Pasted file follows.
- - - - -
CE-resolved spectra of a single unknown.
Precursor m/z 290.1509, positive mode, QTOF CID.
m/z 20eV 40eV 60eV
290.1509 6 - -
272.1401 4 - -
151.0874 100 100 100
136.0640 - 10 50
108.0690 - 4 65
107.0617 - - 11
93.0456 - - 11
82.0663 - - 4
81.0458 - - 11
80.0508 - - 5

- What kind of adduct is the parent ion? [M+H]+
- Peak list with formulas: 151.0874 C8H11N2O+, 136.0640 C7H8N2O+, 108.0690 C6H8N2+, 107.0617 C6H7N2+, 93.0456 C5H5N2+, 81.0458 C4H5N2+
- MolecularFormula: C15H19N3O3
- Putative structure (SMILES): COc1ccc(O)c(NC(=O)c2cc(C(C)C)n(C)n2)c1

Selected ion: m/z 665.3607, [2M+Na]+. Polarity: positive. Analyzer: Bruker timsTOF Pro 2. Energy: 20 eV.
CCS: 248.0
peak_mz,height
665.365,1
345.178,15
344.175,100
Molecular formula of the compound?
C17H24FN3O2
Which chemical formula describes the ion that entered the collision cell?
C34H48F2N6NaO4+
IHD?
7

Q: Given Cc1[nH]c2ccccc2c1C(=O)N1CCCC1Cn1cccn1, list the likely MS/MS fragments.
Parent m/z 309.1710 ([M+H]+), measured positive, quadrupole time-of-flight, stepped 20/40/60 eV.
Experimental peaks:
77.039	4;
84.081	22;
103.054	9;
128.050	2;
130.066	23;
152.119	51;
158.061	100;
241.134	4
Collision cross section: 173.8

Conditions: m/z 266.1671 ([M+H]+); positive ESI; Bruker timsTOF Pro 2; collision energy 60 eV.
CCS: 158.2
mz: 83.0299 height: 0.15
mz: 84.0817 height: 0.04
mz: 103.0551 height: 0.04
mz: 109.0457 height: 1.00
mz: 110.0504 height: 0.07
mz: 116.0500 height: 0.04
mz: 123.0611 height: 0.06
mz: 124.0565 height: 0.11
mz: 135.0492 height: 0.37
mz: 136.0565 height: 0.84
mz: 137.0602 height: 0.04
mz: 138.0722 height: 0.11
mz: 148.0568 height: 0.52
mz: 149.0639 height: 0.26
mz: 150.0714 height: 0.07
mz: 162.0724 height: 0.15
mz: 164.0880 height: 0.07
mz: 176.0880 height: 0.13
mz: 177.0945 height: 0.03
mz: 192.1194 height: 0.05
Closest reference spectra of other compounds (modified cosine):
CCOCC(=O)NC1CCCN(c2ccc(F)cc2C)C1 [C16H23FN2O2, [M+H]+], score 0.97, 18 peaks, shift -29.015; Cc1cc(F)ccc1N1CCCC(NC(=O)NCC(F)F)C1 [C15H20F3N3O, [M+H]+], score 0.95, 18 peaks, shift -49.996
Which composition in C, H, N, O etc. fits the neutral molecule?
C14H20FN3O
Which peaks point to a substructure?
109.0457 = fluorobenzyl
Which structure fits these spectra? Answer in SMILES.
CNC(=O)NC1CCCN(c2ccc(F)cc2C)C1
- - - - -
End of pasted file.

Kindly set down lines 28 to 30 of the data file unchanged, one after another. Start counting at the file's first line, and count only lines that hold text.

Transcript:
IHD?
7

Q: Given Cc1[nH]c2ccccc2c1C(=O)N1CCCC1Cn1cccn1, list the likely MS/MS fragments.